BIG BRAINS - small budgets: DIY Filmmaking Advice

BIG BRAINS – small budgets: Andy Siege (Beti and Amare)
Turning Weaknesses into Strengths

Pretend that you own a guitar, and your name is Bob Dylan. You’re 16 and you move to New York to become a musician. But you can’t because you live in a world where pigs fly and the cheapest guitar costs $100,000 which no one will give you if you don’t have the right connections or don’t have rich parents… Well, that’s how it used to be for filmmakers. I say “used to be” because those days are over. The technology is now here and we can make feature films no matter who we are. Feature films… No matter who we are…

The DIY ethic has been around since the beginning of human history. Every invention, every new thing has been a result of the DIY ethic. We’ve just decided to call it that recently. DIY means that you create something yourself. This doesn’t mean that you have to go do it alone. I was fortunate to have my my female lead Hiwot Asres at my side, who’s professionalism and skill and positive disposition were like a brace for my backbone during the making of my first feature. Things were also made easier by my male lead Pascal Dawson, who was my technical assistant throughout the process and by my Ethiopian co-producer Mahdere H Sisay, and my translator Yonas Angesom Kidane. DIY just means that you can see your plans through to the end without having to ask permission or rely on unattainable resources to do so. For film, this means that you can tell the story that you want to tell, the way you want to tell it.

Making a feature film the DIY way can be very difficult. You’ve never made a movie before and you don’t have a lot of resources or people to help you. How will you be able to compete with other filmmakers who have more than you? Well, there is a way. I will begin by giving advice on how you can turn your weaknesses into strengths.

Many people who make DIY films make the mistake of trying to copy the way that movies are traditionally made. They try to get a big crew together and they rent the best cameras and they set up their shots for a very long time. But what they don’t realize is that the structures, hierarchies and even language that is traditionally used in filmmaking, were developed a long time ago for much less user-friendly equipment and for much higher budgets than what most DIY filmmakers get to work with. When you don’t have the resources needed for this kind of shoot, then a large crew and an expensive and clunky camera can be crippling. You’ll end up shooting only a few takes and only a few shots, which doesn’t give the actors a lot of opportunity to do a good job and doesn’t give the editor a lot of opportunity to tell the story. What you end up with then is a movie that looks decent but doesn’t tell a story effectively. There are tons of those out there.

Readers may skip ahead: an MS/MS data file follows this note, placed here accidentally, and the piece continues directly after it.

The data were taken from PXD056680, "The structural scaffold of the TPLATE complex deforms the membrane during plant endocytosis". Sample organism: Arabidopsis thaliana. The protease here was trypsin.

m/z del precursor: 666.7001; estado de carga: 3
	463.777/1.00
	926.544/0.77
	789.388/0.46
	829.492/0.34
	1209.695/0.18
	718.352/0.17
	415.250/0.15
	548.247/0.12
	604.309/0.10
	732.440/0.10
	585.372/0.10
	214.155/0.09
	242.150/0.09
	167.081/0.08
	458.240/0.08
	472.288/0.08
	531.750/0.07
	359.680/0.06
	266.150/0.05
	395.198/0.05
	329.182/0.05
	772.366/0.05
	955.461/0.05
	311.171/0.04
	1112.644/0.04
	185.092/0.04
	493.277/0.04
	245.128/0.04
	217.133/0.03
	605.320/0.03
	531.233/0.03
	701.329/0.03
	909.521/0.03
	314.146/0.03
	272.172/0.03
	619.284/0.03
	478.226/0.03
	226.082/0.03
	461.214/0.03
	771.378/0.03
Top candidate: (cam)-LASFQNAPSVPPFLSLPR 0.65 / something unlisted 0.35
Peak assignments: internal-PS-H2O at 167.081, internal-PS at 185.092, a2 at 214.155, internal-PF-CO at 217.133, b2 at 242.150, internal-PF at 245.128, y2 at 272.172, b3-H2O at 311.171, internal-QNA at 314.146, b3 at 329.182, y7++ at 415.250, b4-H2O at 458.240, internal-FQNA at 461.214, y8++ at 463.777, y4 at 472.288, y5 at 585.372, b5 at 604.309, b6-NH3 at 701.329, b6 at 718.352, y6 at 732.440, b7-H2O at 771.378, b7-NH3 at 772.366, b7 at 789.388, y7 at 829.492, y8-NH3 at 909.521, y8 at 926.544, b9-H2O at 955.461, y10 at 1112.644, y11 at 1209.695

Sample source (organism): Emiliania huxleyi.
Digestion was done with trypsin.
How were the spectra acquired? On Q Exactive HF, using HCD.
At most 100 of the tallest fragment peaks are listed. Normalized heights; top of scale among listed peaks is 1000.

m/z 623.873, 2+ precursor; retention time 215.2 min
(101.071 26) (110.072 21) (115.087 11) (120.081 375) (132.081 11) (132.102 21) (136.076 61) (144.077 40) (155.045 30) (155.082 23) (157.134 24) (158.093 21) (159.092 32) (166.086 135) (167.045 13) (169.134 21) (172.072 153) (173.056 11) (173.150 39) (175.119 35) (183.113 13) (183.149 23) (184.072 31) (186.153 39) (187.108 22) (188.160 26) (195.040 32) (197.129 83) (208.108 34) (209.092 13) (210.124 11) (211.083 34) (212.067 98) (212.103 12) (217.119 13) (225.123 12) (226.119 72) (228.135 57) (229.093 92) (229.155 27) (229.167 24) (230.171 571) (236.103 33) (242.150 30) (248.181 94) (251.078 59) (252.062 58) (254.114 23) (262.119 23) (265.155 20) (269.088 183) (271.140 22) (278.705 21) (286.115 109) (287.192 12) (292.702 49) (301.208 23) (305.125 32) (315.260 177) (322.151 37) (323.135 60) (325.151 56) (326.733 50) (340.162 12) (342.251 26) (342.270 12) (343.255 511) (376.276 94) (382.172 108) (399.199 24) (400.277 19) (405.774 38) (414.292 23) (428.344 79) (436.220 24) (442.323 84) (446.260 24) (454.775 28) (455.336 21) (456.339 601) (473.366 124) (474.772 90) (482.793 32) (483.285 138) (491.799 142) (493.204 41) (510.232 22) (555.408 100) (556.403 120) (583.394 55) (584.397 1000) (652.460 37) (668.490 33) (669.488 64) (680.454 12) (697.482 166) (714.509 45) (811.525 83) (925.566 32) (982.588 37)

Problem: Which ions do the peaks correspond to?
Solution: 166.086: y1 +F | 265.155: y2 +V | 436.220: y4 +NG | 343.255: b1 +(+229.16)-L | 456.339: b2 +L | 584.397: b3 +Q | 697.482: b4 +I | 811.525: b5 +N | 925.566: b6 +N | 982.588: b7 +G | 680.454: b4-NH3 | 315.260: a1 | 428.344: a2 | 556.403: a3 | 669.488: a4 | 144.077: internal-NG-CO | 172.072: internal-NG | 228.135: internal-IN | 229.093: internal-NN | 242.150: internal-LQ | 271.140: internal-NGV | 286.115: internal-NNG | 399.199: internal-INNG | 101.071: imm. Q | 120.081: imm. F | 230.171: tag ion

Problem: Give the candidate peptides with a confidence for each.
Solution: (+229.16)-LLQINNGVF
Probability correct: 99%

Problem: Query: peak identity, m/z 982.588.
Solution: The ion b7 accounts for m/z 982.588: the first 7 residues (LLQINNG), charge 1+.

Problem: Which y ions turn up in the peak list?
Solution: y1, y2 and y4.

If you do the opposite, if you keep your crew small and shoot on a cheap but good digital camera, you can shoot your storyboard and do enough takes to make it perfect, then you can get all the coverage and lastly you can even innovate and create new types of shot compositions. I shot my first film on an af-100, which is by no means powerful, and yet one of the responses I’ve gotten across the board was how beautiful my film looks. If you do it right you’ll have more amazing footage to choose from in the editing room than even the biggest productions. This is something that no mainstream filmmaker is able to compete with.